New technology that channels light in the same way that diodes direct electrons could be the future of optical computing. While optical systems are much faster than their electronic counterparts, they are generally limited by higher costs and the need for additional equipment to control interference. These so-called isolators add to the complexity of the design, but an MIT team has figured out a way to achieve the same noise-reducing effect more simply.

Diodes form a critical part of any circuitry since they allow electrons to pass only in one direction, which creates the potential for logic gates. Without the isolators, reflections of the laser (or LED) inside the chip can cause interference and corruption. MIT's solution to this uses a thin film of garnet over the optical receiver, preventing feedback within the chip. Garnet's high refractive index means that any light not entering the film directly will be bounced back into the loop.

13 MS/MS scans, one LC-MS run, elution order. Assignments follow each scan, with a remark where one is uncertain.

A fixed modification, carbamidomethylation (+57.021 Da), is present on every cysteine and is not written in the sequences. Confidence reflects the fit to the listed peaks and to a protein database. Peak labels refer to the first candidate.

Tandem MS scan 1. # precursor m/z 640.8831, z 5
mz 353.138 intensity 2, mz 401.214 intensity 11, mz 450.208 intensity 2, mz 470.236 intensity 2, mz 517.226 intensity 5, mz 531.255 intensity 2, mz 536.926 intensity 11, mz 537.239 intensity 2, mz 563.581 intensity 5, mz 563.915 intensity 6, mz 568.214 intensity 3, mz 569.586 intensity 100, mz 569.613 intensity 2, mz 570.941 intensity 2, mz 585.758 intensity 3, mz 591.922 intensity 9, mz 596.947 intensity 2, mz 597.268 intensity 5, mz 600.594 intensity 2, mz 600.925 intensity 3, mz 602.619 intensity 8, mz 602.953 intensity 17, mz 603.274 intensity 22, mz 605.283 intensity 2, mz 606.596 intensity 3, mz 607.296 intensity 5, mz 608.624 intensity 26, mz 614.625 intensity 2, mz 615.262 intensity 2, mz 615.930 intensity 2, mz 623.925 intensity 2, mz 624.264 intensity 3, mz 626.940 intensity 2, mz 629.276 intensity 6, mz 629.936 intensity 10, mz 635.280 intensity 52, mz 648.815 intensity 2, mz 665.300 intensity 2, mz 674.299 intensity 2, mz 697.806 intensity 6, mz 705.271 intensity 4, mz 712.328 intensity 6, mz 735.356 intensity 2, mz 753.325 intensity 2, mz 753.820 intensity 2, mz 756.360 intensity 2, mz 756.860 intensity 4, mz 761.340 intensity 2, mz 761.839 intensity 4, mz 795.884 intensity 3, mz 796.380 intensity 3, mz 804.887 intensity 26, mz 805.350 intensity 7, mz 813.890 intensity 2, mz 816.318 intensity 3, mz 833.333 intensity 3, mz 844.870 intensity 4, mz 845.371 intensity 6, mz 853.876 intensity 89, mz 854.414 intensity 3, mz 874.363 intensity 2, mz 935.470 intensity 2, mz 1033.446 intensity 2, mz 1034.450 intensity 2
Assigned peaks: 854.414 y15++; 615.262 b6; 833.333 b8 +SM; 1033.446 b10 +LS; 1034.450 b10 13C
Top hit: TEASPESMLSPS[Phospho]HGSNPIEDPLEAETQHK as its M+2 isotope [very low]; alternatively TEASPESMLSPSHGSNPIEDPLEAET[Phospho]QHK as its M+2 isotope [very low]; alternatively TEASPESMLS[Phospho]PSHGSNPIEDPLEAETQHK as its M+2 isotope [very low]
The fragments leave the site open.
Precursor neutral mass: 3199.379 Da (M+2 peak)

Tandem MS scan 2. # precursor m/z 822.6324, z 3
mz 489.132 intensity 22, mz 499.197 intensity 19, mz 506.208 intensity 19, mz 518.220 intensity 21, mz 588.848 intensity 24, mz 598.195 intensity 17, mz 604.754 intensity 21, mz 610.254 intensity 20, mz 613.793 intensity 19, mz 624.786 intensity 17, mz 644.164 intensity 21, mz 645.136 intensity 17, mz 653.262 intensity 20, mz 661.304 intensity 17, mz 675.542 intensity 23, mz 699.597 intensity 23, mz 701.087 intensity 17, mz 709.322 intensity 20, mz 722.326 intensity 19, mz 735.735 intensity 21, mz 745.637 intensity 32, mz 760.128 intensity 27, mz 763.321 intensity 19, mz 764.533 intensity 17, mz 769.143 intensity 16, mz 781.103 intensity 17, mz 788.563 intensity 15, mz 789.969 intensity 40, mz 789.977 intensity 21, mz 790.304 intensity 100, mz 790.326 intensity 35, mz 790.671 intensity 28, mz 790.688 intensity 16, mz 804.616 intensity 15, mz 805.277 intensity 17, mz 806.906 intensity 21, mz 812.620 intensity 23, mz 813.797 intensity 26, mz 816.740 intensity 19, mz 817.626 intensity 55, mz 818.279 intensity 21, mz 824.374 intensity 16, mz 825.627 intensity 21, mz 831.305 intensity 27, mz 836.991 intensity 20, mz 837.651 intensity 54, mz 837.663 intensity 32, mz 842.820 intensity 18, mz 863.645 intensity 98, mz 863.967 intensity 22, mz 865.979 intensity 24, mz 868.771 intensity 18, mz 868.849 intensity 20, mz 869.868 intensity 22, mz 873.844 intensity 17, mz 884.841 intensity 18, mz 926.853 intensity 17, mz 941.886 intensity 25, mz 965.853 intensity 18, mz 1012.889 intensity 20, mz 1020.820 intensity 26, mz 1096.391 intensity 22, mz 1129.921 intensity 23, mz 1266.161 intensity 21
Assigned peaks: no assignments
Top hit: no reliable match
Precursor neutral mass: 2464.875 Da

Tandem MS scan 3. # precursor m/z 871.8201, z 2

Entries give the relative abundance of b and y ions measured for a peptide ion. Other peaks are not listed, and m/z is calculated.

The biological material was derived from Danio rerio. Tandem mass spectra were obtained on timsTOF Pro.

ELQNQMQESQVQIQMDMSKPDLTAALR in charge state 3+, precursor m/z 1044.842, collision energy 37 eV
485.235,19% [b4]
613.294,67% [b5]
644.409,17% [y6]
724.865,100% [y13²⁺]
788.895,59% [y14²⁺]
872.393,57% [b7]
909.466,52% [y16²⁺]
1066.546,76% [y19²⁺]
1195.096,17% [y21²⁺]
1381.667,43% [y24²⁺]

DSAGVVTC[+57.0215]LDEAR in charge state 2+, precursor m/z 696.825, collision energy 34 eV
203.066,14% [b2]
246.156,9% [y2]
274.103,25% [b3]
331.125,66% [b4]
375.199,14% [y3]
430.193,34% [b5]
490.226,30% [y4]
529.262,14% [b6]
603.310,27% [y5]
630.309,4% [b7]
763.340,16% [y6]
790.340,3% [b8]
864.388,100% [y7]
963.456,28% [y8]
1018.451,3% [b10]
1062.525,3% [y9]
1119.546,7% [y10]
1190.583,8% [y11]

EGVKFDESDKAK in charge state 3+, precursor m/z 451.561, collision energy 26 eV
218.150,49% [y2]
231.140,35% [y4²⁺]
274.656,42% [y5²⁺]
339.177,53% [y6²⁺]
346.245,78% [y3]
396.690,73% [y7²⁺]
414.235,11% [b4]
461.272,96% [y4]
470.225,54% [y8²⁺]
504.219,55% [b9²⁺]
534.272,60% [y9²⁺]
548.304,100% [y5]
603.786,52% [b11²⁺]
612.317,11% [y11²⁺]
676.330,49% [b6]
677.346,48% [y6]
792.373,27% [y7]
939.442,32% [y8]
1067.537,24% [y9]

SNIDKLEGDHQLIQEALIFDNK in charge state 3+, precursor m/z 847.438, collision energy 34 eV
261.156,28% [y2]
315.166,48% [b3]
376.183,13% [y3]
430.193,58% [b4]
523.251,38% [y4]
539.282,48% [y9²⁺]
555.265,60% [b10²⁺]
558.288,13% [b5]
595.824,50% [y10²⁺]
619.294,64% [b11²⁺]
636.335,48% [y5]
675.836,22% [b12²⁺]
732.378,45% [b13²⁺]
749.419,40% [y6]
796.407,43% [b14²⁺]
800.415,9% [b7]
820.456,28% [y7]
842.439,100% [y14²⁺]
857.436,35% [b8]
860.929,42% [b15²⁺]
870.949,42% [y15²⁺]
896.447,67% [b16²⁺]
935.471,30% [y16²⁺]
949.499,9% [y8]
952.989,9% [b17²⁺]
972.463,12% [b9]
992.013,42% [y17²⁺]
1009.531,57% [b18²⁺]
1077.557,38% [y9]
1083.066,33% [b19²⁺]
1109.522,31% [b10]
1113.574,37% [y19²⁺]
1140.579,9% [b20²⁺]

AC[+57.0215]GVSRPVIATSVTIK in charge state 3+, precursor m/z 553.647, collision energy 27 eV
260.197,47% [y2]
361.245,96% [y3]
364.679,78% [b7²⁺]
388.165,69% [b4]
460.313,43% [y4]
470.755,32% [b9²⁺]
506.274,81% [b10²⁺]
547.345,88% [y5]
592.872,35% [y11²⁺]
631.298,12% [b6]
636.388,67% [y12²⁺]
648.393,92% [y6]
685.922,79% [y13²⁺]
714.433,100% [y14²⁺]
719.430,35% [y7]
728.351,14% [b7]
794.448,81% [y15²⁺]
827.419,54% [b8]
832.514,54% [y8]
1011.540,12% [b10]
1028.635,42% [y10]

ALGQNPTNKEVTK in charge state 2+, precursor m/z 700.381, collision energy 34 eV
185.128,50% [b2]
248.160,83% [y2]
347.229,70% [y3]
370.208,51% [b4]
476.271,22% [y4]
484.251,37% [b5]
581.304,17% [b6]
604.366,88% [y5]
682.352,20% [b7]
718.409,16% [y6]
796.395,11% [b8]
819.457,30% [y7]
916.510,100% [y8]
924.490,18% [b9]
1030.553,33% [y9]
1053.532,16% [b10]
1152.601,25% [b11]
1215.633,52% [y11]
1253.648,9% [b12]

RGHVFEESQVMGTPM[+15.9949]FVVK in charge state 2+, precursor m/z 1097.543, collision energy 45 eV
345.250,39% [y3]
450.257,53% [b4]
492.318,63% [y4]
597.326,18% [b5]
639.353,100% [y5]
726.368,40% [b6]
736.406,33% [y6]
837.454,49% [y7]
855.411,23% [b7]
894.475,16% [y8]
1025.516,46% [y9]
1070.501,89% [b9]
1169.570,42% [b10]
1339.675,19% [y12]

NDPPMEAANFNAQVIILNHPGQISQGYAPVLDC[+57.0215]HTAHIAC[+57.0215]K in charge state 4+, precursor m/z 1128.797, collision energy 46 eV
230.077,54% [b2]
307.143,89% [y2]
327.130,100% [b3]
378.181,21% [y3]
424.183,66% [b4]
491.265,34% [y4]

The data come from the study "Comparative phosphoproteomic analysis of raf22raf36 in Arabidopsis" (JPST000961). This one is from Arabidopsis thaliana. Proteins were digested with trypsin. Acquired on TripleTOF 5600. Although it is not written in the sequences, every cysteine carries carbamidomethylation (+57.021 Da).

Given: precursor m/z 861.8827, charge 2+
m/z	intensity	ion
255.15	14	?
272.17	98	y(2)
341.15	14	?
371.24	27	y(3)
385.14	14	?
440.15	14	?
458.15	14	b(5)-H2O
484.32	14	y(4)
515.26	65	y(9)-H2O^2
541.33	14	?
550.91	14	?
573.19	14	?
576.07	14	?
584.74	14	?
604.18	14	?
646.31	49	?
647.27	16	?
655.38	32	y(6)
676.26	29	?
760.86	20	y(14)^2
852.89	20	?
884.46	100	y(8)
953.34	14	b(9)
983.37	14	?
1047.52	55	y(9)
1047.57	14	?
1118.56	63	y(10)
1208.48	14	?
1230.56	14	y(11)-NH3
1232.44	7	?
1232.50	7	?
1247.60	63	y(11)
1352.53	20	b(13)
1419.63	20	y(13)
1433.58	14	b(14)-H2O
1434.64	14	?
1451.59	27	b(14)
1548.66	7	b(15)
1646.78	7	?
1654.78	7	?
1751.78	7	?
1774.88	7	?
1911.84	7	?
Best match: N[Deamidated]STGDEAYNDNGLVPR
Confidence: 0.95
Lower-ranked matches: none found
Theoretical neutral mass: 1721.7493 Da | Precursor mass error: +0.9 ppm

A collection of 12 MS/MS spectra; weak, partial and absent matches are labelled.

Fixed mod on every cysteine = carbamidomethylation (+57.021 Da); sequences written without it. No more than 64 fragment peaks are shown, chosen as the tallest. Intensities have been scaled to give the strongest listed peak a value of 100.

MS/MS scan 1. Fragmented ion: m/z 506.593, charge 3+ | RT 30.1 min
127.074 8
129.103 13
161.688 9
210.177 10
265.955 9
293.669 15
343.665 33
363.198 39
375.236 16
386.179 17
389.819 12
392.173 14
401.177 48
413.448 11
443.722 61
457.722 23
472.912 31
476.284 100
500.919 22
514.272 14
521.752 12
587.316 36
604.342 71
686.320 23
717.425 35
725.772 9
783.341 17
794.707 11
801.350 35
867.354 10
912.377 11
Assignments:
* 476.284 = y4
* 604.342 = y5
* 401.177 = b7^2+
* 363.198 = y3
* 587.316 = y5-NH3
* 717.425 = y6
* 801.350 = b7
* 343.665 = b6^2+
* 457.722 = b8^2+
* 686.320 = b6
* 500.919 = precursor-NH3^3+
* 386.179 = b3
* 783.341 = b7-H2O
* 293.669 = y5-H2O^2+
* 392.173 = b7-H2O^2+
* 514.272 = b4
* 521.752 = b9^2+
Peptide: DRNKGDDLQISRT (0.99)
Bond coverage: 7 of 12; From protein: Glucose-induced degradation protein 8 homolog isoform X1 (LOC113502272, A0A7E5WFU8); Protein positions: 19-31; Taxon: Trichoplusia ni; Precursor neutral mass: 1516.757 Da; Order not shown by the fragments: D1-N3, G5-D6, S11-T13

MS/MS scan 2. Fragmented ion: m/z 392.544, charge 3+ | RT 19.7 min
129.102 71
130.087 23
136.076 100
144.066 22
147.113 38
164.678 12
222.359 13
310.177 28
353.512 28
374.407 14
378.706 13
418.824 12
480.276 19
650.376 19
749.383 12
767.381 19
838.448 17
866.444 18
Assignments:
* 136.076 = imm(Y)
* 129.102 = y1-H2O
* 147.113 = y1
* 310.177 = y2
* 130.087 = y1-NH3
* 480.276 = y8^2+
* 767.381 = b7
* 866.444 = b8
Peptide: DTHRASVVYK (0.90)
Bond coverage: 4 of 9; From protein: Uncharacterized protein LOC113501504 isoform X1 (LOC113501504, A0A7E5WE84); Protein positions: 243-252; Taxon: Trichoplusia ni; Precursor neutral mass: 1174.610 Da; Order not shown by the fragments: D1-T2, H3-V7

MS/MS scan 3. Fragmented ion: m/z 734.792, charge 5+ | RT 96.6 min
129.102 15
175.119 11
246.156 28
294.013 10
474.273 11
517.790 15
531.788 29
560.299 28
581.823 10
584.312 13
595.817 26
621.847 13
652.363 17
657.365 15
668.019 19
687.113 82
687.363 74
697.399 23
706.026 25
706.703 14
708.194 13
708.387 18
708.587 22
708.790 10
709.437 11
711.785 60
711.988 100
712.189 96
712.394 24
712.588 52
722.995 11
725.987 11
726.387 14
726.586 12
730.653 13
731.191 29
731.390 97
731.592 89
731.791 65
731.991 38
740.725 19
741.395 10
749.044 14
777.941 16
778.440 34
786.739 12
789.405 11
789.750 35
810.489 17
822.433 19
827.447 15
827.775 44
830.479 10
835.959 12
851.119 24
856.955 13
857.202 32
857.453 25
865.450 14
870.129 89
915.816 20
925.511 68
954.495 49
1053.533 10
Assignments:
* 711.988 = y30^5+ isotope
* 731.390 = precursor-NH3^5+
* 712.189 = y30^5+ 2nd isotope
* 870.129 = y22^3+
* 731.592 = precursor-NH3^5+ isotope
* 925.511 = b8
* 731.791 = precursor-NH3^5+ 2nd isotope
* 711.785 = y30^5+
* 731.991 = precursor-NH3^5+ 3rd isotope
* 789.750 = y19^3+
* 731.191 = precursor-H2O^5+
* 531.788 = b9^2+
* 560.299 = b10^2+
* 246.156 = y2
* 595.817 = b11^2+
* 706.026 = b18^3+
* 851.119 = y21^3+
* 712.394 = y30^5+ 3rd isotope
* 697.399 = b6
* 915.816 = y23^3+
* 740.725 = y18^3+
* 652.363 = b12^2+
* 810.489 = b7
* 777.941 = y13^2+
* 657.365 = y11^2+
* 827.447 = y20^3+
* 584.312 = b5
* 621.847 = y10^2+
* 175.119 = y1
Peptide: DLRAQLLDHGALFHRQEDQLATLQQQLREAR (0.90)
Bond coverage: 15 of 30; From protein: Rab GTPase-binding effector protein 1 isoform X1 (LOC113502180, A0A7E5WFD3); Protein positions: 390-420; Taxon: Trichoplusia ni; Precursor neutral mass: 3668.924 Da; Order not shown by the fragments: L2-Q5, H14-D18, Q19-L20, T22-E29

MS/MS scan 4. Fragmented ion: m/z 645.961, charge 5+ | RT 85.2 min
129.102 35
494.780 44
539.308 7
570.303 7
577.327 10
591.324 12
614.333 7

The technology makes all-optical computing a more feasible possibility. As Professor Caroline Ross told MIT News, “just like an integrated-circuit person can design a whole microprocessor, now you can do an integrated optical circuit." Additionally, because the chips are silicon-based, current manufacturing methods can still be used. As always with technologies like this, commercialization is a way off, but the technology behind it could define the next generation of communications.